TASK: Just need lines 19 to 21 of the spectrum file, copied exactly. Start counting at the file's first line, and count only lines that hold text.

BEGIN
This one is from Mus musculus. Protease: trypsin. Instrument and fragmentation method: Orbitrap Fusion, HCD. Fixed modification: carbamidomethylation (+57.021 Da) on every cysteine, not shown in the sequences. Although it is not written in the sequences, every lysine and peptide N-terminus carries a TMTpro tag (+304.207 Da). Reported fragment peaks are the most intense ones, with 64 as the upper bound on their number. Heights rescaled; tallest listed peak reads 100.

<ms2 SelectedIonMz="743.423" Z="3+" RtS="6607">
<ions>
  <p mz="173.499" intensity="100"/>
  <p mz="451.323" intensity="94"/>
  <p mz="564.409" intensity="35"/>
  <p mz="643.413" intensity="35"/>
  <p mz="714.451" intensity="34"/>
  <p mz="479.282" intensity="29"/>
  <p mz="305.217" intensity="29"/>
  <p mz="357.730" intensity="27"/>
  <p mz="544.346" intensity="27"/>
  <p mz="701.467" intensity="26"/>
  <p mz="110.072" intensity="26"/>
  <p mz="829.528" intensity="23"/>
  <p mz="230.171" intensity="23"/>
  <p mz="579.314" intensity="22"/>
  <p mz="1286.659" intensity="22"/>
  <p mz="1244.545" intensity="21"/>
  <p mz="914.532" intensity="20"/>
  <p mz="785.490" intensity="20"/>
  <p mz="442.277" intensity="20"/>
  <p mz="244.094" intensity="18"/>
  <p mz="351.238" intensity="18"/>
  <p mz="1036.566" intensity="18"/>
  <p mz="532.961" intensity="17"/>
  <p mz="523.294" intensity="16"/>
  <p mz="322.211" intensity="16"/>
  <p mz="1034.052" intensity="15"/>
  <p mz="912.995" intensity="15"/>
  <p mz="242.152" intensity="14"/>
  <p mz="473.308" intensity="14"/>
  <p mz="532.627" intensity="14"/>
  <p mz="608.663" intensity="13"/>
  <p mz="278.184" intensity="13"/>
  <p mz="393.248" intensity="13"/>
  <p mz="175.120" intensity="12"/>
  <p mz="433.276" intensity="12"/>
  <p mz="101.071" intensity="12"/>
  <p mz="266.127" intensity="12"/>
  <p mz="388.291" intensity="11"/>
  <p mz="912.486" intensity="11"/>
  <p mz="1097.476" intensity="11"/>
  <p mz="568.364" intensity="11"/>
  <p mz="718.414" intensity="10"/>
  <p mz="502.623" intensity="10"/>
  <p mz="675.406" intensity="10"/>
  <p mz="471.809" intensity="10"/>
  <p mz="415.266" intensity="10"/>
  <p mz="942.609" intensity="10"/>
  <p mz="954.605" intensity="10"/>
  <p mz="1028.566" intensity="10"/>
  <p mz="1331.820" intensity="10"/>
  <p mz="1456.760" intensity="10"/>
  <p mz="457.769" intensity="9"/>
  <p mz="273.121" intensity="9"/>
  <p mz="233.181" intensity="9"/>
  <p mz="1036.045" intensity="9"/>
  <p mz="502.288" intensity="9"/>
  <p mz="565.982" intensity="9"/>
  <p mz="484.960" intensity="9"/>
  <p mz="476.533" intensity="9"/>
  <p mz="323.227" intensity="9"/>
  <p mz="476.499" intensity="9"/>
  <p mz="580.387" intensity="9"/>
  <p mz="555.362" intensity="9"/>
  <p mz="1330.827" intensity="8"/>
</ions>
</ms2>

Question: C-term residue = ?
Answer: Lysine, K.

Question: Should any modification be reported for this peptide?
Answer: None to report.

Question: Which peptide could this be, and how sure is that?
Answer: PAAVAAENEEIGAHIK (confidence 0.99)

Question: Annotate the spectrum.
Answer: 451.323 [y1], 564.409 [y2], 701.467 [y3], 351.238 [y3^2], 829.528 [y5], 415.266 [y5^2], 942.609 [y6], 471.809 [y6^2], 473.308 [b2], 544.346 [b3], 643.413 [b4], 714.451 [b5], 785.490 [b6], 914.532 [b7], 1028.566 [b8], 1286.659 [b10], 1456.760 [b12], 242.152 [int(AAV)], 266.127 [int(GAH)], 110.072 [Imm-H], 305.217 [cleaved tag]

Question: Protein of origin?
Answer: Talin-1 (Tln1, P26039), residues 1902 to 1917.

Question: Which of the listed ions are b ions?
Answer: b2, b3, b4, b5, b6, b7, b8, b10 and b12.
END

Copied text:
  <p mz="1244.545" intensity="21"/>
  <p mz="914.532" intensity="20"/>
  <p mz="785.490" intensity="20"/>